The manufacturers of mass media want us to believe that we wouldn’t know what to do with ourselves without the influence of the culture industry. People would stop working, men would stop fucking, women would stop producing babies, children would stop paying attention in school, and no one would vote, opting to “do politics” in other manners if at all. The funny thing is, they’re right, to some extent. If people were awakened to the oppressions reproduced endlessly in popular culture, whether by the complicit oppressor (whether he be the silent and willing, or the author’s proxy) or the “empowered” oppressed (without whose oppression she would have no identity), we might notice the injustices inherent to other societal systems—the workplace, the bedroom, the classroom, the government—and act on them. Some of us would work to end them, while others would work to maintain them, to hold onto their positions of privilege, to their dreams of absolute authority, with all the power of the political establishment at their backs.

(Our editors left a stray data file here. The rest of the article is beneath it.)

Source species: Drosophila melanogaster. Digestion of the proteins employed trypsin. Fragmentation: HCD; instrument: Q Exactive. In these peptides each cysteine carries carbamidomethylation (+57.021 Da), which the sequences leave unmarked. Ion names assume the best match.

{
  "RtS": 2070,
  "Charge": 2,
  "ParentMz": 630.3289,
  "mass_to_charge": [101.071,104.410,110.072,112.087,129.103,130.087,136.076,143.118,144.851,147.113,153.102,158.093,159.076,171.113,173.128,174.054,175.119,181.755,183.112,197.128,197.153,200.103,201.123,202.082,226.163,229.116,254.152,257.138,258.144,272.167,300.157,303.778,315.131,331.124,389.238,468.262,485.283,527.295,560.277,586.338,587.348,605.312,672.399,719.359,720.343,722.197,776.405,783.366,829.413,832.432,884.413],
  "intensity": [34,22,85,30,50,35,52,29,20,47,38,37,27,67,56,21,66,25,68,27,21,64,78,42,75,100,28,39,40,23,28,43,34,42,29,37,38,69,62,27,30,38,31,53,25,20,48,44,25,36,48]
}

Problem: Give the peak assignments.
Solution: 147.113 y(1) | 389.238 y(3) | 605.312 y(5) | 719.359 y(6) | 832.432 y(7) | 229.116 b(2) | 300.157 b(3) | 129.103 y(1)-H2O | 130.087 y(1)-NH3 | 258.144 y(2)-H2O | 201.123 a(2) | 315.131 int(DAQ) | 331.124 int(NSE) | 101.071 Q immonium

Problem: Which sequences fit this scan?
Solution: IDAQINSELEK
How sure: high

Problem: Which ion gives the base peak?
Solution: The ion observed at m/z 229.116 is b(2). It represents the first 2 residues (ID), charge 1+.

This, however, is the picture of true progress: a struggle between the profiteers and the exploited. All depictions of oppression should be aimed at challenging the viewer to resist that oppression, and challenge the understandings of where such top-down oppression originates. I say “top-down” because, in the context of the oppression of women but it applies to all structures of oppression, if our society is controlled by men, and so many texts of female oppression and marginalization exist and are circulated, it could be posited that the male authorities which control our society sanction and allow these texts to be circulated, and in fact encourage it, and in fact profit from it, because the centrally-targeted white heterosexual male market is best exploited by being told they have power over and are superior to women, to minorities, to LGBTers, ergo what a wonderful and great society in which we live. And so the oppressions are perpetuated in the same way that the male pursuit of pussy perpetuates the existence of our species: ravenously, and with love only for the status quo which makes us entitled to it.